In the midst of the COVID-19 pandemic, our frontline health care provides are the heroes we need. While we sit in the confines of our homes and practice social distancing through our 6-foot bubbles, nurses, doctors and medical staff are risking their lives for ours.
Meet Hanna Bates-Crosby, a senior getting her RN to BSN online at Wichita State University. She lives in Kansas City and works in the emergency room at a local hospital. For the past seven years she’s been fulfilling her career dreams.
“I like helping others, that’s the main reason I chose nursing,” she said.
After hearing and reading about the devastation taking place in New York City with full hospitals and overworked nurses, she knew she needed to step in and help.
“I wanted to go to New York to help and experience a pandemic in hopes of never having to work one again,” said Hanna.
Upon her arrival, the streets were bare, sidewalks empty and hospitals overpacked and low on supplies.
“I was the third wave sent to New York through a disaster relief program. It was mass chaos,” said Hanna.
New York City is ground zero for COVID-19, leading the pack with the most cases and deaths since the pandemic broke loose. Some patients are treated with a medication used to fight malaria as a hail Mary. There’s not a 100% chance of success but at least it’s something.
The only other known treatment for patients is oxygen, but once placed on a ventilator, patients often don’t recover. In the hospitals, patients are dying of organ failure with no cure insight.
“There’s not a lot we can do. Nurses are trained to help, but with COVID-19, we only can support your body fighting it off,” she said. “It’s not like we can make it go away with medicine or vaccines, which is the hard part.”
Even though her hospital wasn’t running low on supplies, her friends at different New York City hospitals witnessed the supply shortage firsthand. Some only allowed one mask per shift or worse, per week. Along with personal protective equipment, bio hazard bags, non-rebreather masks and critical medication are running low on stock.
“Being in New York showed me how bad the virus truly is. It’s not just the flu or for the elderly. Every age is being affected.”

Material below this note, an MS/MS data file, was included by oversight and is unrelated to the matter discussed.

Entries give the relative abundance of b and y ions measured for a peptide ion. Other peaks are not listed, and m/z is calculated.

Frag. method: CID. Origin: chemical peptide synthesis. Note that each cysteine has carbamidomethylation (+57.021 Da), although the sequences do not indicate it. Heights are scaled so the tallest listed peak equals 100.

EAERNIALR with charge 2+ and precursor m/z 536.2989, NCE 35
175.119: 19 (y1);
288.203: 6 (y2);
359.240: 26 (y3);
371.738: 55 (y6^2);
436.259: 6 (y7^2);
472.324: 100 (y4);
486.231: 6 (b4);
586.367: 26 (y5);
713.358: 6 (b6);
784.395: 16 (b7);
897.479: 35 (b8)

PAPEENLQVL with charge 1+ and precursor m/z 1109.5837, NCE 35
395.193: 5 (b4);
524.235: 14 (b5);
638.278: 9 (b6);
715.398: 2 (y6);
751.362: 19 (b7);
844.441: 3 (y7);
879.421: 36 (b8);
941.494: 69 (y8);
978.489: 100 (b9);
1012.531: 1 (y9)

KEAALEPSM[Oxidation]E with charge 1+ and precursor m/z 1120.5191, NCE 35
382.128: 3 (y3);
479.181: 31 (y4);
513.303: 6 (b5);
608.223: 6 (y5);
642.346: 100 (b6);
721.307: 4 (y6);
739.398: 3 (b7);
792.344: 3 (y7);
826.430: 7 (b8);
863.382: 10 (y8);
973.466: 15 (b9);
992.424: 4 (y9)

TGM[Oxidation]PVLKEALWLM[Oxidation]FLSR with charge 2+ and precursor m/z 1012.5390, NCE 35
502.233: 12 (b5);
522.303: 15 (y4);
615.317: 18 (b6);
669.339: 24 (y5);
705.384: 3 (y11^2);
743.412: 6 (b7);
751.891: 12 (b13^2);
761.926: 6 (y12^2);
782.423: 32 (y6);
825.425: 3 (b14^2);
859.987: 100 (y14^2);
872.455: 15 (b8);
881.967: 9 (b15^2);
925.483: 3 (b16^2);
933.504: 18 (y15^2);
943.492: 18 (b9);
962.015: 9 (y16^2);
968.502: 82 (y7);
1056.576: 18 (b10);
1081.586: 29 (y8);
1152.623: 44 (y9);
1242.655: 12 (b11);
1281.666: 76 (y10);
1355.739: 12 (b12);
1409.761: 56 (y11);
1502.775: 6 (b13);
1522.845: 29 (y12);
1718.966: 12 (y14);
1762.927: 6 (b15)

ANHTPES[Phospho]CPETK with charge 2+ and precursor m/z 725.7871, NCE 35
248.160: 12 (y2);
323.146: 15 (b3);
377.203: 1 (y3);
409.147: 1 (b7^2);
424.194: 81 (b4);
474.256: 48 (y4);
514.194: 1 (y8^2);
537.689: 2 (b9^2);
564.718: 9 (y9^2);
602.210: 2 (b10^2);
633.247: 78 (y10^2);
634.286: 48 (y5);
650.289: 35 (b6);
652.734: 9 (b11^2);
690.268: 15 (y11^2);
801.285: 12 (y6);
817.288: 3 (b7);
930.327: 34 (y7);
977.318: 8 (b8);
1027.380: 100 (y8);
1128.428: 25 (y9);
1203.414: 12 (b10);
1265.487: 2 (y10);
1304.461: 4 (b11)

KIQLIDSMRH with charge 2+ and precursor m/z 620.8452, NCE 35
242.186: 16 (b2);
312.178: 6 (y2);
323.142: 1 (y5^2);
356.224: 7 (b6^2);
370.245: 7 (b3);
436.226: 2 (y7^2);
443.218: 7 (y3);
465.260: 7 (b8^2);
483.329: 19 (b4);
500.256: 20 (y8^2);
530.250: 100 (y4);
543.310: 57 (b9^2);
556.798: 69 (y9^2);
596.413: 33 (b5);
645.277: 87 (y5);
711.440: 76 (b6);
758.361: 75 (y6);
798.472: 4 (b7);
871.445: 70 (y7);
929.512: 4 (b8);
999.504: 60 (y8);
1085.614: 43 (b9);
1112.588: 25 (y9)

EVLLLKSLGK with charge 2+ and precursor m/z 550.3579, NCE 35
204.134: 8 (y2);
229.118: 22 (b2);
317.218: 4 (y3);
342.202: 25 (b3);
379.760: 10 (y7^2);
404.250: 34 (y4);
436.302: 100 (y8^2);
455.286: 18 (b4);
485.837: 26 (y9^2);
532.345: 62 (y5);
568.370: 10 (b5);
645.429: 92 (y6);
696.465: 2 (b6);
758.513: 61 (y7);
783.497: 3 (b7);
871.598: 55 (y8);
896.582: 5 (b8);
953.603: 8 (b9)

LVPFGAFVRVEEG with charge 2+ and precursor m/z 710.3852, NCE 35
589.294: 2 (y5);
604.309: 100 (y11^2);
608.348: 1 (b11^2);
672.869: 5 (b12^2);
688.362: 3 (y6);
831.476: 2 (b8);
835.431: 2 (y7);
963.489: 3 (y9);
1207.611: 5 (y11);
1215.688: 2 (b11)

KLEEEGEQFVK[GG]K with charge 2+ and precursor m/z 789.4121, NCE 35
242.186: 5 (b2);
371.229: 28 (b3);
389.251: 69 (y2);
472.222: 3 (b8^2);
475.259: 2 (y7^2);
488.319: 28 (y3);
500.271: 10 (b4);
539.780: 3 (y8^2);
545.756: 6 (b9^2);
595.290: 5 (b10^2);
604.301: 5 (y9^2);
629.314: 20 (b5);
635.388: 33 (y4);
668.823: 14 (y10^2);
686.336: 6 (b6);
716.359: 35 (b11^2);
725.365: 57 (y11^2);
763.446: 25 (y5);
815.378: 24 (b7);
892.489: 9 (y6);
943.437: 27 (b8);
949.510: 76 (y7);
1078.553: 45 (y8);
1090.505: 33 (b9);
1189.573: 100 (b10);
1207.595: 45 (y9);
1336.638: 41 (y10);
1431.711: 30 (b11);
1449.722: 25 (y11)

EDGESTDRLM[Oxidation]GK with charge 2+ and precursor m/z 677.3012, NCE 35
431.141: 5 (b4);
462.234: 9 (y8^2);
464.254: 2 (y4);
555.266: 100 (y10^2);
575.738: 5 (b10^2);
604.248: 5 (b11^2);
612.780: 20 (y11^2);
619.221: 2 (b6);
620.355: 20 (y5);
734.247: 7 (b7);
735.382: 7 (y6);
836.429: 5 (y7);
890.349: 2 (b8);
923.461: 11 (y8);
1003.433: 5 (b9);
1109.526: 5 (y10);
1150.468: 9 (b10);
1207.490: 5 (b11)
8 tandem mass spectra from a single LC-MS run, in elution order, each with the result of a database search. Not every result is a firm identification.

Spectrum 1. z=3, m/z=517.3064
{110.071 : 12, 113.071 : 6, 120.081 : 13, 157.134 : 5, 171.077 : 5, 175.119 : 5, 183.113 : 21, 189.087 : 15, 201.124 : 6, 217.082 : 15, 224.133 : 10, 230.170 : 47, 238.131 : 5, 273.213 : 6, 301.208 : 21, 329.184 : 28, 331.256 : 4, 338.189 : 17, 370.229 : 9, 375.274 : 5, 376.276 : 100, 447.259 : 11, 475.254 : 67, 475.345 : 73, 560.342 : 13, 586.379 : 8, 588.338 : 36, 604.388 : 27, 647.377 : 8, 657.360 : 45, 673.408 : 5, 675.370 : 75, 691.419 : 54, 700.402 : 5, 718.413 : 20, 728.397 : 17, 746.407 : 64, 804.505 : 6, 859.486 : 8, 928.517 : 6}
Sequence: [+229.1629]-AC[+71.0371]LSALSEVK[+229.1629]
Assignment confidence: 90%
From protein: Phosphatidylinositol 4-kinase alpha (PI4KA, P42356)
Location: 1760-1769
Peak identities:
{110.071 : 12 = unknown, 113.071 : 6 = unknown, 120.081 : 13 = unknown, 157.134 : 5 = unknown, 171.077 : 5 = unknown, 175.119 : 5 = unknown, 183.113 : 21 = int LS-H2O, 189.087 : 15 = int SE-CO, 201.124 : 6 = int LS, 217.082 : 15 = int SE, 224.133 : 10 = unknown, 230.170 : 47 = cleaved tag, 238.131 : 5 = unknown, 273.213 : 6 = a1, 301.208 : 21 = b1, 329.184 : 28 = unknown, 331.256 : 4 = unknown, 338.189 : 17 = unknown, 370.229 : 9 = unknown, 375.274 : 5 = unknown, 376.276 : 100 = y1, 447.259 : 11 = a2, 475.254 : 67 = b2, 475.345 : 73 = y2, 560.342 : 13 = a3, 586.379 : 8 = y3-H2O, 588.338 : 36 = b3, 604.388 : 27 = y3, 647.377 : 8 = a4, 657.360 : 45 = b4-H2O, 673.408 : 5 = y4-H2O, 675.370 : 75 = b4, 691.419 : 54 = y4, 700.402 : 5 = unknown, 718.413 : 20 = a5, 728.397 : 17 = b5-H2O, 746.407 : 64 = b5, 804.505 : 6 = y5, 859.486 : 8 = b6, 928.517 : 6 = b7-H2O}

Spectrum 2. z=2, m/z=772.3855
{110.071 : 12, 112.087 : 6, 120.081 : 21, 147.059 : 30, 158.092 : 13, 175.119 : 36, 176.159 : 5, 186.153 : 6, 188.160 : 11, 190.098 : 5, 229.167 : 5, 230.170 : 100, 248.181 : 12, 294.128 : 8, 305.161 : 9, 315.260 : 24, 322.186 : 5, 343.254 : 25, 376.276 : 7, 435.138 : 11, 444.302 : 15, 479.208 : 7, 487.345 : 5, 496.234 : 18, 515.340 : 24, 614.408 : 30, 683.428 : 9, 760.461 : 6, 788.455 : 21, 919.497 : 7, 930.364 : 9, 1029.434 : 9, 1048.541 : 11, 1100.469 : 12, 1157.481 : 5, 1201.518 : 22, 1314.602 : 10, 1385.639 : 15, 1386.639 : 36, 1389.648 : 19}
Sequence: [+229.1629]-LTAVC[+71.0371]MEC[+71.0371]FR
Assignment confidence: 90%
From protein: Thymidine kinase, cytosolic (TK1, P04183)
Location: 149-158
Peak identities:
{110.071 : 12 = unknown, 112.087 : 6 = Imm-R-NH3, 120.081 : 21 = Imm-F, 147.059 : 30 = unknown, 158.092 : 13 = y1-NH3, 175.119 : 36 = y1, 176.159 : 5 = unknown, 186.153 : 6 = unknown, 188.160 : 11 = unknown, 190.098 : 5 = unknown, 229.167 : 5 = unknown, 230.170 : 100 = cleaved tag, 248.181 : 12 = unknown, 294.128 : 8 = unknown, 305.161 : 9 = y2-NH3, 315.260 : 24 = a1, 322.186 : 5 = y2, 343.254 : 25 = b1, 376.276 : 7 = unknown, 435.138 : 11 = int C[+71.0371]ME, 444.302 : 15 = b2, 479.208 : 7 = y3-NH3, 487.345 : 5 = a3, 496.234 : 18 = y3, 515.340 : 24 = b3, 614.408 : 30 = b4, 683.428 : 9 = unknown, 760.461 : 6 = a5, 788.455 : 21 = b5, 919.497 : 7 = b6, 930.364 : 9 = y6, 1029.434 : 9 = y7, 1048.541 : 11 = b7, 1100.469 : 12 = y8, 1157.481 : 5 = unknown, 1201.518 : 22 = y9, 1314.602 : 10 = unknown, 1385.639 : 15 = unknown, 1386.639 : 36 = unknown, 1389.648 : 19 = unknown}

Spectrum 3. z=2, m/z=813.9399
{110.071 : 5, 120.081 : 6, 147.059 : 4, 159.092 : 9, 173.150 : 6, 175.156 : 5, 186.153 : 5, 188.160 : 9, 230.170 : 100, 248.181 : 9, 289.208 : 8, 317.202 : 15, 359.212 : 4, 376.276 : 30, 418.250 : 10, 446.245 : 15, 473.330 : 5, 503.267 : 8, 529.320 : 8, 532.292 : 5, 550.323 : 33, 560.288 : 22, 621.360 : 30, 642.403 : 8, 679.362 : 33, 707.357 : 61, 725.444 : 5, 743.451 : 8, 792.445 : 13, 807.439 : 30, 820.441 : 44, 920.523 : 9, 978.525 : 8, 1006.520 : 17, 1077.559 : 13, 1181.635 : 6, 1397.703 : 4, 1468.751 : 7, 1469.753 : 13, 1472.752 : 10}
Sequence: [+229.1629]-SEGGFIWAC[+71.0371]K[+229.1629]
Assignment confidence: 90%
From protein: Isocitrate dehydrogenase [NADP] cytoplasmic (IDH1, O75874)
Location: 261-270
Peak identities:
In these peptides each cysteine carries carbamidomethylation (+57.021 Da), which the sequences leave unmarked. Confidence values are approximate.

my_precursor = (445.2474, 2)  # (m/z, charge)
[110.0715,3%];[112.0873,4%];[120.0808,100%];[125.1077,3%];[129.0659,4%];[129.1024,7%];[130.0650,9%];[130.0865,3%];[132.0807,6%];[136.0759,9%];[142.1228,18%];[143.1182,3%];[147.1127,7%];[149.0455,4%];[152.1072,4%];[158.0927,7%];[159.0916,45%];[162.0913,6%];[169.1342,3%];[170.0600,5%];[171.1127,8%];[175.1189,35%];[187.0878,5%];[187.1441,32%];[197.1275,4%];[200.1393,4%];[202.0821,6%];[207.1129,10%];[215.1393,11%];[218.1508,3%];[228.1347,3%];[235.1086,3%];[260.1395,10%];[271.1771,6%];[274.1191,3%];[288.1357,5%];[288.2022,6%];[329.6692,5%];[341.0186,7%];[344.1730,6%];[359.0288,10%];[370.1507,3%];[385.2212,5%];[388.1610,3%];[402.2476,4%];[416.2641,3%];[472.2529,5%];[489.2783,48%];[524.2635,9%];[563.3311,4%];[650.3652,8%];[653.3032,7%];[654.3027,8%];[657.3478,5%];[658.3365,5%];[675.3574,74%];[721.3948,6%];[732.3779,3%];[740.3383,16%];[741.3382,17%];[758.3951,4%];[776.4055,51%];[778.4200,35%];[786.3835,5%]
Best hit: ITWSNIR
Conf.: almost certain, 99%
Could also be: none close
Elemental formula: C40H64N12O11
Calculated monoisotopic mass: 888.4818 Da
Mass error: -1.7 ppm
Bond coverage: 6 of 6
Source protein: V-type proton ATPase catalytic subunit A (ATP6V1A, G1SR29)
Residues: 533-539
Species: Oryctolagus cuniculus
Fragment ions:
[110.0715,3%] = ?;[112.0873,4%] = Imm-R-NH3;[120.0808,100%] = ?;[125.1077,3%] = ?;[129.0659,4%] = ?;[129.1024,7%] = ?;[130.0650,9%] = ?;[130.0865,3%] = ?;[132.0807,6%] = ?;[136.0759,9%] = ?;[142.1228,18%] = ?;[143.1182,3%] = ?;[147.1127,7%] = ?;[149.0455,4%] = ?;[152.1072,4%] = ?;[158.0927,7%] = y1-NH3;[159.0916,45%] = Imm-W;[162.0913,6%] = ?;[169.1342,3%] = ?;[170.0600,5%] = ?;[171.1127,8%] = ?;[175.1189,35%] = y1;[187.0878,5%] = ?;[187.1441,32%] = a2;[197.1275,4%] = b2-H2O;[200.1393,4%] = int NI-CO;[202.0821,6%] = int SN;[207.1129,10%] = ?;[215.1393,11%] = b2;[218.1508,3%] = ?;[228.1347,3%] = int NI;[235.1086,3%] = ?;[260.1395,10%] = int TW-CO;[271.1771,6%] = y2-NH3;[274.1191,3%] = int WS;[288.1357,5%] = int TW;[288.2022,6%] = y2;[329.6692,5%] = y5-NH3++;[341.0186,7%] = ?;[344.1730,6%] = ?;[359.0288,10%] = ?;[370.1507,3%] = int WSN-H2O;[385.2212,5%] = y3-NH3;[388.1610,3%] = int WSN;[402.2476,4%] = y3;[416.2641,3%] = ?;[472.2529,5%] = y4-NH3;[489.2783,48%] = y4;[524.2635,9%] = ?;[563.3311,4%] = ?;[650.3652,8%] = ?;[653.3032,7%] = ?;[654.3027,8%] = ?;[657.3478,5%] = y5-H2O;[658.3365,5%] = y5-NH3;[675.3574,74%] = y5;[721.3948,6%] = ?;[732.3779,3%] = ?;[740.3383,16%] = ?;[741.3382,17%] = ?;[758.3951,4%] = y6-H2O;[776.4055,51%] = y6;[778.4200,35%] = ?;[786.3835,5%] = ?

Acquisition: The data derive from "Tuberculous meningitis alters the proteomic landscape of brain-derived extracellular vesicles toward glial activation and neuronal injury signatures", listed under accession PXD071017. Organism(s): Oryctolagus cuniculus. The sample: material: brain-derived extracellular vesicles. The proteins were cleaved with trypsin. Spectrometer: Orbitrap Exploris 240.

During this unprecedented time, Hanna and other nurses are working overload for the sake of the community. While some root, cheer and clap for the health care industry, others turn their nose at the thought of social distancing, she says.
While most states are on a stay-at -home order, Hanna realizes that being cooped up in the house is hard, but she urges “we have to do it. If not for you, for your grandma, grandpa and individuals with weak immune systems.”
As a nurse, nothing frustrates her more than seeing individuals blatantly ignore social distancing and quarantine guidelines. When precautions are ignored, those infected unknowingly are spreading the virus to 2-3 people at a time.
“Don’t act like nothing is going on. That’s only going to prolong the stay-at-home orders.”
While New York has been hit the hardest with the virus, it’s still spreading throughout the Midwest. In Kansas, the flooding of hospitals won’t be immediate but cases will grow until the peak is reached, which is estimated for mid-May.
“I’m worried about Kansas City. It could easily become the next epicenter. I need to be able to help my hometown after my quarantine ends,” said Hanna.” I did my time in New York but It’s important I give my resources to KC.”
Hanna says while we ride the coronavirus storm to thank your health care providers for their strength and commitment.
“Humans are strong when forced to be. The last month has showed me the strength of the human spirit.”